- Functional Classification of Overhead:
When overhead expenses are classified with reference to major activity divisions of a concern, it is called functional classification of overhead. This classification is necessary for the segregation of the cost of each of the principal functional division of the concern and for having separate methods of accounting and control for the diverse nature of expenses in each division.
The main groups forming the basis of the classification are:
(a) Manufacturing Overhead,
(b) Administration Overhead,
(c) Selling Overhead,
(d) Distribution Overhead, and
(e) Research and Development Expenses
- Classification with Regard to Behaviour of Expenditure:
Under this overheads are classified with reference to their tendency to vary with production/sales volume or activity level. Some expenses vary directly with the rise and fall in output, some remain constant in spite of change in the level of activity of the concern whereas there are some other items which are constant only upto a certain level and then change their character to become variable or which vary with volume of output but less than proportionately.
Based on this behaviour, the expenses may be classified into:
(a) Fixed overhead,
(b) Variable overhead,
(c) Semi-variable or Semi-fixed overhead.
This classification is not absolute but is one of convenience. All costs are variable in the long run. This classification is important for cost control and decision making.
(a) Fixed Overhead:
Fixed overhead cost (also called period cost and policy cost) is the cost which accrues in relation to the passage of time and which, within certain limits tends to be unaffected by fluctuations in the level of activity. These expenses remain fixed in total amount with increases or decreases in the volume of output or productive activity for a given period of time. Fixed overhead cost per unit decreases as production increases and increases as production declines.
Examples of fixed expenses are rent of building, storage space etc., depreciation of plant and machinery, depreciation of buildings, pay and allowances of space etc., depreciation of plant and machinery, depreciation of buildings, pay and allowances of directors, managers, secretaries, accountants etc., office expenses, like stationery and postage etc., bank charges, legal expenses, salaries of the works manager, interest on capital, if included in costs.
(b) Variable Overhead:
It is a cost which tends to follow (in the short-term) the level of activity. Variable overheads costs vary in total in direct proportion to the volume of output. These costs per unit remain relatively constant with changes in production. Thus variable costs fluctuate in total amount in direct proportion to the volume of output but tend to remain constant per unit as production activity changes. Examples are indirect material, indirect labour, spoilage, tools, defective work loss, lubricants, idle time, lighting and heating expenses and commission to salesmen.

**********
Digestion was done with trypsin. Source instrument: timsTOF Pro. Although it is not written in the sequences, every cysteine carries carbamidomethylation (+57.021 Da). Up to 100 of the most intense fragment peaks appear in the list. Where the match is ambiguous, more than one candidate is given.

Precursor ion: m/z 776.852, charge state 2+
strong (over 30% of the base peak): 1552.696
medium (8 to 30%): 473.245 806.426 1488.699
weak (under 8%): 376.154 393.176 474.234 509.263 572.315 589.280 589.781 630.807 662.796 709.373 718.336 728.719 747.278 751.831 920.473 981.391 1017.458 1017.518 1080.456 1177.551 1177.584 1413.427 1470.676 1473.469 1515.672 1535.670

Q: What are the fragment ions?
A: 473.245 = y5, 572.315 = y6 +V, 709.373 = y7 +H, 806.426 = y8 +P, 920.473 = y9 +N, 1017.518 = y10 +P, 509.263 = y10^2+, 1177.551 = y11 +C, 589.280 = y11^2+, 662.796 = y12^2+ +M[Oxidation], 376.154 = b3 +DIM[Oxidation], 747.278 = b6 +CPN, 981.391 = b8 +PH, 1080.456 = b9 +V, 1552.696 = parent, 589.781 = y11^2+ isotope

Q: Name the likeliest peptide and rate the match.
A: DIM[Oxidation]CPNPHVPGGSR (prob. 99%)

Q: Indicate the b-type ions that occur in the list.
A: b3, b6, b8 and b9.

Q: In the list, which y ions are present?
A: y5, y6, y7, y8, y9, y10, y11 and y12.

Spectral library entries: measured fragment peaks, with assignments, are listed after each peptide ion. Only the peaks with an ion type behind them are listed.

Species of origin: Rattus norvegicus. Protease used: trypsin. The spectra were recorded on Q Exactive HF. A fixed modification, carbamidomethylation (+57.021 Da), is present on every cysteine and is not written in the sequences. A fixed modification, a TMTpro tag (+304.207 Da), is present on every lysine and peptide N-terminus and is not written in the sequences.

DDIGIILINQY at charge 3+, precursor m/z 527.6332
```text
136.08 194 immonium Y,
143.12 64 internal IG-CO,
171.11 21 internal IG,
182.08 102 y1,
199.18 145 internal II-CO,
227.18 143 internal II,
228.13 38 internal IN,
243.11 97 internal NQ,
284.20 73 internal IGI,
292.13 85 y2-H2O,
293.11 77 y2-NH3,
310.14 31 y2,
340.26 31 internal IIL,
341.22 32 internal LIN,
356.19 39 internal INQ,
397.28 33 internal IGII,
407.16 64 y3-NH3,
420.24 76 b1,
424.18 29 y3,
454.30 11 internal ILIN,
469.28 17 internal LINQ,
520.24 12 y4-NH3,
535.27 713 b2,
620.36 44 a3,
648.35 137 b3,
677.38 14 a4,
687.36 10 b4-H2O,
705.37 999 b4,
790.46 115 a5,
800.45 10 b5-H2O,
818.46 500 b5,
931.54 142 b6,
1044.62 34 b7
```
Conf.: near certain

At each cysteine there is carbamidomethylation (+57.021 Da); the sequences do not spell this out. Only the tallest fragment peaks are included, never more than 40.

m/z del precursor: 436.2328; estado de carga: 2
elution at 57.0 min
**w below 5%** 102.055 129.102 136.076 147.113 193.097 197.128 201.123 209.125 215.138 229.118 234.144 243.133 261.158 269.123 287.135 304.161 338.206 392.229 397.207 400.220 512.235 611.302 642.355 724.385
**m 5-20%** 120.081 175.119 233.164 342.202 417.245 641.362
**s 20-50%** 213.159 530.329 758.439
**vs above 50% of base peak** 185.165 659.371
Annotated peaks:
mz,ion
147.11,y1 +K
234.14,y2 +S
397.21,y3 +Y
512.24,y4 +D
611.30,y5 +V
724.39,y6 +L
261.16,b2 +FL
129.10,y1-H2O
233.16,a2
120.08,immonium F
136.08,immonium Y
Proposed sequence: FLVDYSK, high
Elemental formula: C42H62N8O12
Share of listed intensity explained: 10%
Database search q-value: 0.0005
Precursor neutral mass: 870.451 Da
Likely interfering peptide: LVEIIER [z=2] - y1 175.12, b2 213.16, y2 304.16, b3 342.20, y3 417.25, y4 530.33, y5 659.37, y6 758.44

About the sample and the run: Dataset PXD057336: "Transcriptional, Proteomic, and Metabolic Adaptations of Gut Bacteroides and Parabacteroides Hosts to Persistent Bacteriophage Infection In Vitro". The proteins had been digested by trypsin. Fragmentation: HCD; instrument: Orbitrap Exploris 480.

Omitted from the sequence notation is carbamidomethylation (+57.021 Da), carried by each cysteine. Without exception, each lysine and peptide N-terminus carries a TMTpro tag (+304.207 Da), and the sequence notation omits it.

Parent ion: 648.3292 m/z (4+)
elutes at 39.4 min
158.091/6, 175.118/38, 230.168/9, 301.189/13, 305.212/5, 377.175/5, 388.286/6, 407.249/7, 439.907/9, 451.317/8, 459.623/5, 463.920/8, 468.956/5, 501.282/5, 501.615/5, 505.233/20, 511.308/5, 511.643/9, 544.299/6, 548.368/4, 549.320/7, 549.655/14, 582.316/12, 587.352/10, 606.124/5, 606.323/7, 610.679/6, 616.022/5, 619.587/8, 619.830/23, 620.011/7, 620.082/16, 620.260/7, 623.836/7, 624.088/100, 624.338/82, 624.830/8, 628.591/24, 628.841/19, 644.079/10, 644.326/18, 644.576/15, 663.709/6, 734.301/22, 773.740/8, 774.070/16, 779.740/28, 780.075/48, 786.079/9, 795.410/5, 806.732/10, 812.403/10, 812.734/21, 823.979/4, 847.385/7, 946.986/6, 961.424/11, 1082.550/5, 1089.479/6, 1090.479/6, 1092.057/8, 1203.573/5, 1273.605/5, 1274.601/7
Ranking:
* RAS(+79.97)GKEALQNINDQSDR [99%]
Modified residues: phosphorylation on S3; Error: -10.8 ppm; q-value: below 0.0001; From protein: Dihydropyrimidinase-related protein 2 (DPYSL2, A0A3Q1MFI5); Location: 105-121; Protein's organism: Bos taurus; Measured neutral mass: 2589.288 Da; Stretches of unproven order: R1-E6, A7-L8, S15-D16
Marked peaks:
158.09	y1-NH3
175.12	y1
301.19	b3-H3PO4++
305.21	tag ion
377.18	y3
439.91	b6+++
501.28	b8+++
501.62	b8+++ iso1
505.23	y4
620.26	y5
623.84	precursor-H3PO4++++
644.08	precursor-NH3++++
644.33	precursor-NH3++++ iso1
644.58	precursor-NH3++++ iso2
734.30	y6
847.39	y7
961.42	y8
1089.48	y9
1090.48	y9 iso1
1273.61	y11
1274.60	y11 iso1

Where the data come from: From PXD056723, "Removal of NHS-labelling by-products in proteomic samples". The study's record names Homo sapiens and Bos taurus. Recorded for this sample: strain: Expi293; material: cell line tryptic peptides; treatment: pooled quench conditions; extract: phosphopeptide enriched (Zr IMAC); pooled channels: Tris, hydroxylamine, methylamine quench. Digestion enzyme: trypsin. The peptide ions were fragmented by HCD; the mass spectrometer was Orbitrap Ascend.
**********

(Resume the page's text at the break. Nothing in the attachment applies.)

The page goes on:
The overhead, which can be easily identified with a particular department that is charged only to the specified department, is called allocation. There is no question of sharing of such expenses by any other department.
Appointment of Overhead
The overheads, which can be easily shared by the two or more departments on suitable basis, are called apportionment. The basis is determined according to the extent of services derived by the departments or benefits available to the department.
Departmentalization of Overhead
An organization is divided into many departments such as Production, Finance, Personnel, Accounts, Selling, Research and
Development and the like for efficient working and for collection allocation and absorption of costs. Thus, collected overheads are allocated or apportioned to the respective departments on suitable basis. This process is called departmentalization of overhead.
This process helps the management in ascertainment of cost of each department and control of expenses. Moreover, the cost of production of goods and services is ascertained or jobs passed through the departments or services rendered by the departments.
Criteria for Overheads Allocation And Apportionment
The following are the criteria used for the purpose of allocation and apportionment of overheads.
The basis for cost allocation is neutral. It does not interfere with the decision making process even after the allocation. A decision is taken on the basis of neutral allocation of overhead; certainly, there is a possibility of optimum utilization of resources.
2. Ability to Bear
The overheads are allocated on the basis of ability of each department to bear the expenses. Sales revenue, total value of assets and gross profits are the some examples of basis for allocation. It is assumed that maximum ability department bears maximum expenses and vice versa.
3. Cause and Effect Relationship
There may be a meaningful casual relationship between the cost objects and the costs to be allocated. For example: Insurance might be allocated among the various departments in proportion to the value of fixed assets handled by each department. If so, there is a meaningful relationship between insurance and value of fixed assets.
4. Benefits Received
The overheads are allocated on the basis of benefits received by the each department. For example: Power expenses. The power expenses might be allocated in proportion to the consumption of power by the different departments or divisions.
5. Equity or Fairness
The basis for allocation of overheads is just and fair to all parties involved. Each party should bear an equitable share of the allocated costs.